I am always trying to push for change in China – on all sorts of levels, but especially political and cultural. China has already gone through enormous change and, thankfully, some of the changes have been very good. Even now, with an ever-increasing commercialism, individual consciousness has been woken up. There are a lot of young writers and young people who now have access to more open information, and they are doing some really interesting things. There are political movements held by peasants and workers, and there are millions of people now who understand these actions.

    A lot of people, especially the cold war ideologists, had this theory that communists could never run an economy well. So now, with a lot of economic success, China has become this weird case: a communist system with a growing economy. How did this happen? Is the theory wrong or is China just special? China is not special, and the theory was right. What has happened is that as capitalists, China and the Chinese government are behaving even worse than they were as socialists. Look at the new rich, and how terrible the lives of the new poor are, and it is actually much worse than it ever was.

    So it’s our responsibility, not only China’s but the west’s too, to fight against the union of selfish interest and individuality, and to fight for unity between humanity and individuality. This is the new reality that we are facing.

    Yang Lian
    Yang Lian, photographed by Kyna Gourley
    Back to top

    Listen to Yang Lian read “1989” in Chinese, and an English translation performed by Peter Forbes (2.45mins)

    1989

    who says the dead can embrace?
    like fine horses manes silver grey
    standing outside the window in the freezing moonlight
    the dead are buried in the days of the past
    in days not long past madmen were tied onto beds
    rigid as iron nails
    pinning down the timbers of darkness
    the coffin lid each day closing over like this

    who says the dead are dead and gone? the dead
    enclosed in the vagrancy of their final days
    are the masters of forever
    four portraits of themselves on four walls
    butchery yet again blood
    is still the only famous landscape
    slept into the tomb they were lucky but they wake again in
    a tomorrow the birds fear even more
    this is no doubt a perfectly ordinary year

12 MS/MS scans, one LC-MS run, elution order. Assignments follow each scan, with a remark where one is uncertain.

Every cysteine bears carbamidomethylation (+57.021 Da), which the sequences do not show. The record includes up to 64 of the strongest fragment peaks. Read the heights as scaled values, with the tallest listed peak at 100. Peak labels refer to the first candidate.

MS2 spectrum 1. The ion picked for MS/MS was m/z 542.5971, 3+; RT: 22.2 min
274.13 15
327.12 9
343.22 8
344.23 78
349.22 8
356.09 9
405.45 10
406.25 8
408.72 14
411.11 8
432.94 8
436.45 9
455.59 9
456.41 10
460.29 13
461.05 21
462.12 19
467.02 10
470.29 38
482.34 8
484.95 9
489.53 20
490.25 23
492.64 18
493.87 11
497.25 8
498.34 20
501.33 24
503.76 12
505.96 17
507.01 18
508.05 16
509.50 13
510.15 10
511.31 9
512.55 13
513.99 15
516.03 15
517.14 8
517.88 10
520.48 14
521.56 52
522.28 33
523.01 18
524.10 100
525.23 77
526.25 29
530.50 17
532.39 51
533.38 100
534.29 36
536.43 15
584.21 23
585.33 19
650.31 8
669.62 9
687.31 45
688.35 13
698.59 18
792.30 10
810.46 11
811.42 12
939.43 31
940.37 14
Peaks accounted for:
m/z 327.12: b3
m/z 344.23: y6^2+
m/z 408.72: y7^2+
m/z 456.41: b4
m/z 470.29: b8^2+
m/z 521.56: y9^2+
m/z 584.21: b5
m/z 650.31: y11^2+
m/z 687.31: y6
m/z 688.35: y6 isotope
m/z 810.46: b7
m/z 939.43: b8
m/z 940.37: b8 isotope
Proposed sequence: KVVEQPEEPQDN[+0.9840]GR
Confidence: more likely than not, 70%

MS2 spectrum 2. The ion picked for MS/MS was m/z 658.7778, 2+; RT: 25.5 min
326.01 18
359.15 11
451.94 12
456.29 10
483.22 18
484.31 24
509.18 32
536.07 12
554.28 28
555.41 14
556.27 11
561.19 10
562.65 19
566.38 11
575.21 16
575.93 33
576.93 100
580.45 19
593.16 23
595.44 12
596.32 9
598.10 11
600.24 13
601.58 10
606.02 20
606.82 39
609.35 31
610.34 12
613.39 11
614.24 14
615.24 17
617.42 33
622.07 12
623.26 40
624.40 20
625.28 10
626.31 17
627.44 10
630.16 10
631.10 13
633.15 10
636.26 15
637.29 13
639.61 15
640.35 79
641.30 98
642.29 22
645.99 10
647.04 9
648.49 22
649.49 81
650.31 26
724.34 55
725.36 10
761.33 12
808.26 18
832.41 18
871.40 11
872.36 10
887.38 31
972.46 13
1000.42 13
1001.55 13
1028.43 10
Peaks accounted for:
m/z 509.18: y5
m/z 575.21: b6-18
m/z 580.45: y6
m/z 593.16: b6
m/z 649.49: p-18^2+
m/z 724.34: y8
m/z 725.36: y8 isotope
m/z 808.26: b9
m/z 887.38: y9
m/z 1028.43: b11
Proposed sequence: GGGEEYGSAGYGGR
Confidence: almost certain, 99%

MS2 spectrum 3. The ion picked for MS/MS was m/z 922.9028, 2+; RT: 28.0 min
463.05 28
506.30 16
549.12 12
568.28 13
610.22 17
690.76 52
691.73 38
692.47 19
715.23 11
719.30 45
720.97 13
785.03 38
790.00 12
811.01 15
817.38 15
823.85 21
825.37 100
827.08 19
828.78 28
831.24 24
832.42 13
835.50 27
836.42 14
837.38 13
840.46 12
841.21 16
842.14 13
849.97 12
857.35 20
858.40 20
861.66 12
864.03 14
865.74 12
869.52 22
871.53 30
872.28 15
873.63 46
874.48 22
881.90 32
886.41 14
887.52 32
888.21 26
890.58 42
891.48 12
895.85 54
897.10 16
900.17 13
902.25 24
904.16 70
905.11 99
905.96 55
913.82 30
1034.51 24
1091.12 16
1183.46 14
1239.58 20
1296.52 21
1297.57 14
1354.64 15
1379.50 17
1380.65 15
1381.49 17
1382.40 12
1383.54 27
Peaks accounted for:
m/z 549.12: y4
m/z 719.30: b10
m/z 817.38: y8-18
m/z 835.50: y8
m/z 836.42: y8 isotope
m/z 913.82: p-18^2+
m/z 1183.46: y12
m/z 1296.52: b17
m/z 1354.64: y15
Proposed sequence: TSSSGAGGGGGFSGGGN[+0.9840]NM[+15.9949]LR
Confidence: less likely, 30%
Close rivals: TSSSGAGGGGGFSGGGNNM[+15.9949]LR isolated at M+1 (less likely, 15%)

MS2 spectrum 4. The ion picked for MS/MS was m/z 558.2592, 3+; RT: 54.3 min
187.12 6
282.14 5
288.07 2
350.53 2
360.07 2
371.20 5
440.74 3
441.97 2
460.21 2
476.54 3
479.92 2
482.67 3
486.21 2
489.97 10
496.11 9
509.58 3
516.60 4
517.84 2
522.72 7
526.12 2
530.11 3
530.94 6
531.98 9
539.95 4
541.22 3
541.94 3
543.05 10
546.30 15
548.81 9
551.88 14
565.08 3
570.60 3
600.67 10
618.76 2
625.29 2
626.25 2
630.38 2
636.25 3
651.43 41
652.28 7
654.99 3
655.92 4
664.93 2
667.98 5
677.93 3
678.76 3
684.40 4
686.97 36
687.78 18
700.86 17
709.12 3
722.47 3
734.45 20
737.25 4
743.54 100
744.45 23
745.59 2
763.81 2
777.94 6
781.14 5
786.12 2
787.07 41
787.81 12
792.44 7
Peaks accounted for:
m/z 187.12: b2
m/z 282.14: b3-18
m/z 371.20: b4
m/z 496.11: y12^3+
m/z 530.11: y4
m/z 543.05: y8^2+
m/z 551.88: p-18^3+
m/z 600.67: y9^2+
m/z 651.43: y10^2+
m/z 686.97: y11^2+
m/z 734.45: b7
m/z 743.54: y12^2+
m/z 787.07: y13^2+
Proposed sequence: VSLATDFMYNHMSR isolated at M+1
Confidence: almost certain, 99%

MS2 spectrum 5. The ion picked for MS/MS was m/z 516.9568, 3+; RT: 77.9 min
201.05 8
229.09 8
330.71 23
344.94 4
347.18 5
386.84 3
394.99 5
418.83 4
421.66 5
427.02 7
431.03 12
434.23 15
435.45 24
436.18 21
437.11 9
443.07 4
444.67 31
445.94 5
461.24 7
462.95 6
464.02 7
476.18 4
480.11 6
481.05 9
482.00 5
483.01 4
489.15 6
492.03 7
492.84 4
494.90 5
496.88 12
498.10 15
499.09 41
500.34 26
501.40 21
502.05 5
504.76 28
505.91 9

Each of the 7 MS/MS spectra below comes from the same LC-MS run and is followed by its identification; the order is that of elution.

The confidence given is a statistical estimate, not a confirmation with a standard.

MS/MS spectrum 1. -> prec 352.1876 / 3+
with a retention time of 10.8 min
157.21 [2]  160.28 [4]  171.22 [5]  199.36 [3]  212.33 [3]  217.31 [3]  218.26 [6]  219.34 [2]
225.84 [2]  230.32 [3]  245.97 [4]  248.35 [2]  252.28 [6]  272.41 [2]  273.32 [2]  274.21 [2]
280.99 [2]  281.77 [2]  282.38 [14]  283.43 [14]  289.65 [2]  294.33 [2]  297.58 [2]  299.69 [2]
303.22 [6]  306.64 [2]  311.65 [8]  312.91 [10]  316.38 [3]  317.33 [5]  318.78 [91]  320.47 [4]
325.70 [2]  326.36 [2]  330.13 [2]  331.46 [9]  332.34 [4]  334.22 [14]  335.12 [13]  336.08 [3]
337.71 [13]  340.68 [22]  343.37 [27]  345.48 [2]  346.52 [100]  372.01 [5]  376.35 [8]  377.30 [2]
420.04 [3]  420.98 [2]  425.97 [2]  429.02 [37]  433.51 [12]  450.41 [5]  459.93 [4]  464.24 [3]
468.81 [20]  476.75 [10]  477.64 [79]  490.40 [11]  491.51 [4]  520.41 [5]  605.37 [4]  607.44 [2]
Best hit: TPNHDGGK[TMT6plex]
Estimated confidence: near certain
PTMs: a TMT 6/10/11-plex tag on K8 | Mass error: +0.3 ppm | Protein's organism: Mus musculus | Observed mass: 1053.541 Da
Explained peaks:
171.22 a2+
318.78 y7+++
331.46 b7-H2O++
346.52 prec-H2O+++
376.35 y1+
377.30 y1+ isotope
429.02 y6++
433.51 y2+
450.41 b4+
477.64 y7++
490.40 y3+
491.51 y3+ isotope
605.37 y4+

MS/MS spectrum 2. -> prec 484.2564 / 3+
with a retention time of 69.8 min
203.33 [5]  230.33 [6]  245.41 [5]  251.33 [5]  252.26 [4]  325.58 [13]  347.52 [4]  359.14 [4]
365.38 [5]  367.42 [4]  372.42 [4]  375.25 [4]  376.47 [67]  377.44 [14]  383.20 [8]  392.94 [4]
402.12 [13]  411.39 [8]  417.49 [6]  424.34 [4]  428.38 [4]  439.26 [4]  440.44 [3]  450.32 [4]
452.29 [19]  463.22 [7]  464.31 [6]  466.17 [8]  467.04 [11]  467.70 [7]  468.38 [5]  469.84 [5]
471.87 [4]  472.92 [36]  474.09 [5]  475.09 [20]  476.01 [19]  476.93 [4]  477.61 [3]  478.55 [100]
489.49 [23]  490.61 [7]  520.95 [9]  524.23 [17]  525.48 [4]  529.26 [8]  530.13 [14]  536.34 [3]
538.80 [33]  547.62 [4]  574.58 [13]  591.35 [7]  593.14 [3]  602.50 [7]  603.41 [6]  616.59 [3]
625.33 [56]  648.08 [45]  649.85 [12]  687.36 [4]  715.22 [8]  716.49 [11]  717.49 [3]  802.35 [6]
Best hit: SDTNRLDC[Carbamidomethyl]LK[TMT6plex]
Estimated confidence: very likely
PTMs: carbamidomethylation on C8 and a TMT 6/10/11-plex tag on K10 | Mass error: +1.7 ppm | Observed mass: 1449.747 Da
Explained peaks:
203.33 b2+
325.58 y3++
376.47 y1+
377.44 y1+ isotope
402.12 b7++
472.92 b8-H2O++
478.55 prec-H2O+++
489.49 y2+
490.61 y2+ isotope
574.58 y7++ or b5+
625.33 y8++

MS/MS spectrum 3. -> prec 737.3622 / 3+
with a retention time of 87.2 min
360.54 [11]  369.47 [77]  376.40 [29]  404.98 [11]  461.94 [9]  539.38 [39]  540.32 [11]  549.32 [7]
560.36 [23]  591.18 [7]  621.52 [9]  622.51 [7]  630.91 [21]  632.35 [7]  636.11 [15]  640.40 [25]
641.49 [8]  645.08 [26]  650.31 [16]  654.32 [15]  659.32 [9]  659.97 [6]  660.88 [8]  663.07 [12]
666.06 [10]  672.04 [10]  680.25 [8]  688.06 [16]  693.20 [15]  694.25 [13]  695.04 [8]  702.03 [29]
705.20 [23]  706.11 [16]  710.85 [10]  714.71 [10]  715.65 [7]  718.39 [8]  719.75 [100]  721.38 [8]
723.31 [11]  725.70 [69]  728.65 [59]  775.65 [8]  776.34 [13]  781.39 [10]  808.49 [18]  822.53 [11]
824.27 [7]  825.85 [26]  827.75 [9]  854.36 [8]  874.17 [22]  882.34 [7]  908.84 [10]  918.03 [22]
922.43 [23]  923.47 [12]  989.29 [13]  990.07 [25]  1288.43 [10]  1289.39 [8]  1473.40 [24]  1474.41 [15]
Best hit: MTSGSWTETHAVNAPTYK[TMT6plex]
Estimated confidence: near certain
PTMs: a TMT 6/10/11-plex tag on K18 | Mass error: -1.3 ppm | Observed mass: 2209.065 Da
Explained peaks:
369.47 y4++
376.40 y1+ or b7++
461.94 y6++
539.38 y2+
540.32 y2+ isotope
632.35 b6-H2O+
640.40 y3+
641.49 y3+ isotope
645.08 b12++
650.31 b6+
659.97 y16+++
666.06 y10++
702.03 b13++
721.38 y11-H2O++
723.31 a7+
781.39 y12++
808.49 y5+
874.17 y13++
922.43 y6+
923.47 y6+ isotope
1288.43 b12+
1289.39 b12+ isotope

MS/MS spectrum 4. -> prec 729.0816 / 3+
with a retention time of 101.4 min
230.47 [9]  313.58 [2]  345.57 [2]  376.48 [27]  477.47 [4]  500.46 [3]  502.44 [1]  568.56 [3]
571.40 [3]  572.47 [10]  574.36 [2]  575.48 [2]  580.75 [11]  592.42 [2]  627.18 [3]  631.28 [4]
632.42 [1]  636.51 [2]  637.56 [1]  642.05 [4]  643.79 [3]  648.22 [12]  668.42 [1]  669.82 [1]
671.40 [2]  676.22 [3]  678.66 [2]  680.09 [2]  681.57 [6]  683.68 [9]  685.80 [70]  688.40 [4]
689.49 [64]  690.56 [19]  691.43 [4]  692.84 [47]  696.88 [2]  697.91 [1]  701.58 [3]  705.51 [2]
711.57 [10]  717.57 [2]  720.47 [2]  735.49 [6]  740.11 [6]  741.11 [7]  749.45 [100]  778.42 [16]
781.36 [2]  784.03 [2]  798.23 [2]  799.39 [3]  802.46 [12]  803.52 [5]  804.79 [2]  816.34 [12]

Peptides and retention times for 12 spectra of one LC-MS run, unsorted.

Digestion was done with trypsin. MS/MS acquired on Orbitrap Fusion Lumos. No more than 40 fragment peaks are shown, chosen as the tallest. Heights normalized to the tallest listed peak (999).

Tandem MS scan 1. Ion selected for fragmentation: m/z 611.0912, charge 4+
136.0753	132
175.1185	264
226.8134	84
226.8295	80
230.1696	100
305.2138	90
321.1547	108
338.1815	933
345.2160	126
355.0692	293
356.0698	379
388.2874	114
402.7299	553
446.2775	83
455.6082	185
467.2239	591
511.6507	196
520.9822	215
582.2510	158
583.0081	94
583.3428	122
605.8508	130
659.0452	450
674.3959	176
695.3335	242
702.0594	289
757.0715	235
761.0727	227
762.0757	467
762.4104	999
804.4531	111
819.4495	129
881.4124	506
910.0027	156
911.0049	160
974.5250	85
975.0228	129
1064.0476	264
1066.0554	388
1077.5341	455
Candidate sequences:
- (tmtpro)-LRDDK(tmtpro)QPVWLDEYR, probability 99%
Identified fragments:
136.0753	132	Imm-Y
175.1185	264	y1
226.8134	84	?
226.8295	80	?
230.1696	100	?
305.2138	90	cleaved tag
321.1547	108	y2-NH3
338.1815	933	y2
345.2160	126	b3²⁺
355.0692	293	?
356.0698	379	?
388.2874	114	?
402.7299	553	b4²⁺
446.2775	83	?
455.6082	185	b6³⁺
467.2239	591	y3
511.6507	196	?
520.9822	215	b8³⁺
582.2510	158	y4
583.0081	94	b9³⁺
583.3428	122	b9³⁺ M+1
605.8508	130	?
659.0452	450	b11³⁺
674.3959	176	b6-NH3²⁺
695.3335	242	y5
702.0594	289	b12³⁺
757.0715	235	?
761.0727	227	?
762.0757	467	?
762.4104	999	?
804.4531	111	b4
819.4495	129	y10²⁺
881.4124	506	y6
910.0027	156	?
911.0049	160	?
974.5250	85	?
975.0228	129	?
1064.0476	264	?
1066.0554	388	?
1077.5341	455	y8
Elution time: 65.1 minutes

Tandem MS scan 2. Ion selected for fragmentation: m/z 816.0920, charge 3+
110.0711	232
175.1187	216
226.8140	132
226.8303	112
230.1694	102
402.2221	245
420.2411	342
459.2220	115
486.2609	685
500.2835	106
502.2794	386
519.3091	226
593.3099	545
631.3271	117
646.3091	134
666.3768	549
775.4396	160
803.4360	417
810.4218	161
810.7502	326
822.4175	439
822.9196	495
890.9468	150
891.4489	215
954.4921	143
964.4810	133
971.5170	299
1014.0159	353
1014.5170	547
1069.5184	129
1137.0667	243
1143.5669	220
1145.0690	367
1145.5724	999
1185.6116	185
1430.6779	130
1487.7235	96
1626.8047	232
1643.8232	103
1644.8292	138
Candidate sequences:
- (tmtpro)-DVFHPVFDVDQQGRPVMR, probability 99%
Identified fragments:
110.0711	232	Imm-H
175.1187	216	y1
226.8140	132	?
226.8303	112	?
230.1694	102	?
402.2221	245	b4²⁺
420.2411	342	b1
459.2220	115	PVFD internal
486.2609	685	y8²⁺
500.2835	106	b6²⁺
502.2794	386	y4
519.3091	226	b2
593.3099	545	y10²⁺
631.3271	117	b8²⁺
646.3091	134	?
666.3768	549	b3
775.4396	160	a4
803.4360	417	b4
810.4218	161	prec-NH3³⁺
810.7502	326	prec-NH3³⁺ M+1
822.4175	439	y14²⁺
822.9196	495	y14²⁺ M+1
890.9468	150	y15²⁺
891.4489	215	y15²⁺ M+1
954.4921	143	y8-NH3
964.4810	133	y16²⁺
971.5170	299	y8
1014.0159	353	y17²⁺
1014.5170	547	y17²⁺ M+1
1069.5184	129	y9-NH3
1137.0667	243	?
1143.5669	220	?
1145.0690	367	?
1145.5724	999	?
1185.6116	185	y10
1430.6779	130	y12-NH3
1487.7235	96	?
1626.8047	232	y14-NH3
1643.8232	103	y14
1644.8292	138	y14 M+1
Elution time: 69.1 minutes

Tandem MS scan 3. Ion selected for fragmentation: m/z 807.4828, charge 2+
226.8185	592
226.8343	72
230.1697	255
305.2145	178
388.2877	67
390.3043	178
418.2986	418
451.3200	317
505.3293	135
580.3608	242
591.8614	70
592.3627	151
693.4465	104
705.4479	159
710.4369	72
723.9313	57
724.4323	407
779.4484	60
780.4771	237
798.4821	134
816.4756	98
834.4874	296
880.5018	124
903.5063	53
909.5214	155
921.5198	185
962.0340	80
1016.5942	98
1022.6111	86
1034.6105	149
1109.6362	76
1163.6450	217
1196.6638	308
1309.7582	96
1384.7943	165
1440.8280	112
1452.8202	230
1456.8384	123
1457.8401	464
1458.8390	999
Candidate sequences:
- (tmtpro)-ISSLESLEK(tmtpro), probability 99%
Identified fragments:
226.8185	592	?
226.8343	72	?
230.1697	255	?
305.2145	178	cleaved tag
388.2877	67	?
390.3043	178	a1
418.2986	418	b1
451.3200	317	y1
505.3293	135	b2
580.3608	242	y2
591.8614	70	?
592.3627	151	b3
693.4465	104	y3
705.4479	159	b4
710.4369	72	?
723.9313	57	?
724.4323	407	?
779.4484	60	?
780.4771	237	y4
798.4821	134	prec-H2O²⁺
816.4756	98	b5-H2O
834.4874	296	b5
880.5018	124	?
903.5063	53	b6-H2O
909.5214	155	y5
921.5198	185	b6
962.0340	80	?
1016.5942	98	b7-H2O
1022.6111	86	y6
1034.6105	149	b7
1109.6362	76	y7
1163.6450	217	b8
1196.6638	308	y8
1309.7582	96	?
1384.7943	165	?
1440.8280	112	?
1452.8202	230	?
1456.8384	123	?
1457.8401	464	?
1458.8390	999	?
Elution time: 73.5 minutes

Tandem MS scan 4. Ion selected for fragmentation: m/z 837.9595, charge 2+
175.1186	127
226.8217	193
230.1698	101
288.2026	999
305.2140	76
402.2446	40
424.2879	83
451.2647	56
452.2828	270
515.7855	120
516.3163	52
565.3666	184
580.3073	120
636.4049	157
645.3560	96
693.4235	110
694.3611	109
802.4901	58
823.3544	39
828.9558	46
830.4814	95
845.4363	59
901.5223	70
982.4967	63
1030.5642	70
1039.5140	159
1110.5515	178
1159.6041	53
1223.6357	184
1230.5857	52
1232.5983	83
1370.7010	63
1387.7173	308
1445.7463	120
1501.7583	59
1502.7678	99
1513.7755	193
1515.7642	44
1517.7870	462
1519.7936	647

Back to top

    Listen to Yang Lian read “Banned poem” in Chinese, and an English translation performed by Peter Forbes (2.19mins)

    Banned poem

    to die at thirty-five is already too late
    you should have been executed in the womb
    like your poem no need
    for a sheet of white paper to be your grave

    children are not permitted to be born
    lock up their hands in crime
    fingers rot like snakes coiled in winter sleep
    eyes rot escaping the tempest that bites
    your face at first touch is a current of water
    bones tracing out white scars line by line

    it’s a shoal of eels down in the deep waters of the flesh
    threading through white seaweed
    among still-paler shouts you hear only darkness
    coldly wiped clean by another hand
    coolly turned into a misprint
    placenta wrapping you ever tighter
    your last words dying with you

    to die today
    is to be turned into a stinking news story

    Back to top

    Listen to Yang Lian read “London” in Chinese, and an English translation performed by Peter Forbes (3.56mins)

    London

    reality is part of my nature
    spring has accepted the overflowing green of the dead again
    streets accept more funerals which are blacker beneath the flowers
    red phone boxes in the rain like a warning
    time is part of the internal organs bird voices
    open every rustling face in the benches
    watching night’s eyes a prolonged flying accident
    when yet another day is blotted out London

    write out all my madness lick out all the brown beer’s froth
    the bell’s toll in the little bird’s brain vibrates like a gloomy verse unemployed
    city is part of the word the most terrifying part of me
    showing my insignificance accepting
    blue mildewed sheepskin slip-cover outside the window
    sheep meat’s memory diligently binding
    its own death dying in the unconvulsing lens
    when between two pages of newsprint is a grave behind the grave is the ocean



    Back to top

    Choman Hardi

    My father is a poet, and so poetry wasn’t new to me. I started writing poetry when I was 20, here in Britain, and that’s when I fell in love with it.